Federal Budget 2016: What happened last year, and what’s ahead?

12th April, 2016

In just a few short weeks the Canberra coffers open. The night of the Federal Budget is a nervous one for many businesses, waiting to see if the powers that be will provide any nuggets of gold for the year ahead.

Some good news would be welcome. The latest Dun & Bradstreet Business Expectations Survey dropped 12.6 points in April, which indicates that businesses aren’t optimistic about sales, employment, profit and capital investment during the rest of the second quarter.

With the share market remaining volatile, interest rates remaining low and weakness in the property industry starting to appear in Melbourne and Sydney, businesses could be forgiven for feeling a little nervous.

Before the big day arrives on 3 May, let’s look back on last year’s budget results.

As you might recall, the budget breakdown revealed good news for business. Can that good luck be repeated?

We’ll see. But for now, let’s take a look at what’s happened in the last 12 months.

What happened in 2015: Small business tax cut

The big win from last year’s budget night was the announcement small businesses, (earning under $2 million a year), would receive a tax cut worth 1.5 percentage points from 30 percent to 28.5 percent.

That legislation was passed in July of 2015.

What about this year?

There is some indication the Treasurer will look to reduce the company tax rate even further, with other developed economies having already lowered corporate rates. However, any move will likely target large businesses, with small businesses already enjoying their tax cut.

What happened in 2015: Tax discount for unincorporated businesses

A tax rate reduction is nice, but most small businesses aren’t incorporated, and as a result won’t receive any benefit.

For those businesses, including sole traders, a tax discount – worth 5 percent up to $1,000 – was announced.

What about this year?

The current discount lasts until 2017, but there is a chance it could be extended. However, it was former Prime Minister Tony Abbott who introduced the policy – whether Malcolm Turnbull and Scott Morrison opt to extend this benefit remains to be seen.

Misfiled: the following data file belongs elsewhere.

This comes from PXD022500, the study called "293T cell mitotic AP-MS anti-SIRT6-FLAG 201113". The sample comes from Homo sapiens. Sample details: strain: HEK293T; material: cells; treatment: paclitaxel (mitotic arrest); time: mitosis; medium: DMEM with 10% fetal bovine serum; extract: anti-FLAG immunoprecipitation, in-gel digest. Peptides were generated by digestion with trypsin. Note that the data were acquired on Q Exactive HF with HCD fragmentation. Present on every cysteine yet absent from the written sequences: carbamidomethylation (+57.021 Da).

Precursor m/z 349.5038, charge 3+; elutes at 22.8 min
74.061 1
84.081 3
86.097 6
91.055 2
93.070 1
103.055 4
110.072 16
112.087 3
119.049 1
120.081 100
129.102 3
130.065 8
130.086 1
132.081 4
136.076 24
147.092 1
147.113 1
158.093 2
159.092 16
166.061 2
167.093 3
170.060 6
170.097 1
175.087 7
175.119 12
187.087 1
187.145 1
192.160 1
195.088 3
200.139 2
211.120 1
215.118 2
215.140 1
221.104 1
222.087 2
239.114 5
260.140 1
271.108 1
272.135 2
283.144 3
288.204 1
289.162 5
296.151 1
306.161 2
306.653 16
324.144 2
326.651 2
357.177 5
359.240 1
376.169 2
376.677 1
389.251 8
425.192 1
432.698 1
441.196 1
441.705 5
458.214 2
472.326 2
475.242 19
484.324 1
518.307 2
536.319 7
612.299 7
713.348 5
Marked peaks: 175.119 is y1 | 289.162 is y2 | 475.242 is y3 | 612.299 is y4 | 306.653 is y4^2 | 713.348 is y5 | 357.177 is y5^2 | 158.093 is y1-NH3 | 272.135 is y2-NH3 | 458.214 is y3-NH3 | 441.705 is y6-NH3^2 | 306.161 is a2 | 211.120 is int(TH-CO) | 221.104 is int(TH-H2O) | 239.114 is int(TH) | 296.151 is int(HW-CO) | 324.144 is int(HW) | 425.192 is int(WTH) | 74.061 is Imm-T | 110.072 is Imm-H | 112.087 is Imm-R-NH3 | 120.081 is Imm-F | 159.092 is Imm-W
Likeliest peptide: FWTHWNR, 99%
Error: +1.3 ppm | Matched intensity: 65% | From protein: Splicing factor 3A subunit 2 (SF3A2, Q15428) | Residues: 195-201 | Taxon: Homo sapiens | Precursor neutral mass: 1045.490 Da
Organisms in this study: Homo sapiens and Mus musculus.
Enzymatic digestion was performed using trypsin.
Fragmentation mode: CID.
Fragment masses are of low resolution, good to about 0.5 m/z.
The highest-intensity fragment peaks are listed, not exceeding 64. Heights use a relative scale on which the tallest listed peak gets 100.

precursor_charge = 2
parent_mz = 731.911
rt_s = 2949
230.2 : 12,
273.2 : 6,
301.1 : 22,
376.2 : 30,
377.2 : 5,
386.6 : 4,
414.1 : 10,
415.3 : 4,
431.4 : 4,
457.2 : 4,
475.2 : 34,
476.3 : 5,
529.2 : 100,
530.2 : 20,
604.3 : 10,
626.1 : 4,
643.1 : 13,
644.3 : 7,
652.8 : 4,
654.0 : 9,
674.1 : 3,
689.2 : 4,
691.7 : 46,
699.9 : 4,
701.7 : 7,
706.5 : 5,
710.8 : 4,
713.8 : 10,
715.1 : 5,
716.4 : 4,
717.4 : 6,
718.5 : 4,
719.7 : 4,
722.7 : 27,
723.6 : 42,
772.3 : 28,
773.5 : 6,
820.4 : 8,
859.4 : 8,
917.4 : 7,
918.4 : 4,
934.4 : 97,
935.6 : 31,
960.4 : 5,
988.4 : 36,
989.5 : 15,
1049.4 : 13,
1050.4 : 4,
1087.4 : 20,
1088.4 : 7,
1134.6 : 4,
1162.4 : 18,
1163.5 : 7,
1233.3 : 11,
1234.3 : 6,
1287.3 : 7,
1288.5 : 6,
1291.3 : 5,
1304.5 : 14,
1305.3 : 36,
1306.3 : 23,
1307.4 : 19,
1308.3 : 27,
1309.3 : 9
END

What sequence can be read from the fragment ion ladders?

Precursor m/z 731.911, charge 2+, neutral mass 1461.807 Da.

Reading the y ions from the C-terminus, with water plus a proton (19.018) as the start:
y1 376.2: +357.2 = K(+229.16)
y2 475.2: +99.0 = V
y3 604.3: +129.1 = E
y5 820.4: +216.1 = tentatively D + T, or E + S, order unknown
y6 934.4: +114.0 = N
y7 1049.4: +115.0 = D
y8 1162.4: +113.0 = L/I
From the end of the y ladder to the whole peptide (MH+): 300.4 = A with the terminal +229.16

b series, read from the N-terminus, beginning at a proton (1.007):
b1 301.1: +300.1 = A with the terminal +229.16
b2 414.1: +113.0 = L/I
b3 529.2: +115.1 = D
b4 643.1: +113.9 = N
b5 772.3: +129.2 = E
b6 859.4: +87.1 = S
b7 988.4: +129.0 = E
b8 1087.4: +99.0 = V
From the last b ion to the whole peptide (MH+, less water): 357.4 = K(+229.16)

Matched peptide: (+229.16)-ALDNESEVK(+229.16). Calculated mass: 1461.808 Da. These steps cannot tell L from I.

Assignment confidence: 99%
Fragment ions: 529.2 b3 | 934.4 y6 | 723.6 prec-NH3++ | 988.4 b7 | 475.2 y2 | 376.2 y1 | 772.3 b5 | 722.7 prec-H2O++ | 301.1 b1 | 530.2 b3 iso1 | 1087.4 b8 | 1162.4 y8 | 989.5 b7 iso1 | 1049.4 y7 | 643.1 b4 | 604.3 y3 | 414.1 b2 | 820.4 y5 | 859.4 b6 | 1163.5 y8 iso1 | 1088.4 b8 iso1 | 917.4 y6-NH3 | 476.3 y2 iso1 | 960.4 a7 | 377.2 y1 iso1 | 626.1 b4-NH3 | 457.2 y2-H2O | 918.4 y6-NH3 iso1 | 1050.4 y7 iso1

What happened in 2015: $20,000 tax write-off

One of the biggest wins last year was the announcement of a $20,000 upper limit for immediate tax write-offs. Anyone with an ABN was given the ability to instantly write off a purchase up to $20,000 on their next tax return.

What about this year?

The current write-off plan lasts until 1 July 2017, so businesses still have some time to take advantage. Any extension of the write-off will be a welcome surprise.


Although it wasn’t particularly called out in the Budget, the government did introduce new regulations last year for businesses reporting superannuation contributions.

On 1 July 2015 businesses with 20 or more employees were required to submit contribution records electronically.

What about this year?

From 1 July, 2016, all businesses paying staff will need to abide by SuperStream regulations.

We’ve actually done a lot of work preparing for this, so you can read everything you need to know here.

What happened in 2015: Everything else

The 2015 budget was good to business. Among the other benefits listed above, businesses received:

  • A fringe benefits tax exemption for small businesses with turnover under $2 million, which give their employees more than one qualifying work-related portable electronic device
  • Funding for startups and entrepreneurs, including changes to employee share schemes
  • The ability for small businesses to change entity structures without getting hit by capital gains tax
  • $19 million for employers to help unemployed job seekers, along with $25 million in funds to help people look for work

What about this year?

  • General tax changes. While the scope and function of those changes is still being debated, every sign points to at least some change in personal tax.
  • With recent reports on the ballooning costs of the Higher Education Loan Program, changes to repayment rates and other logistics are expected.
  • Changes to the superannuation system, with Treasurer Scott Morrison saying superannuation shouldn’t be viewed as a wealth creation vehicle. Adjust your expectations for budget night accordingly.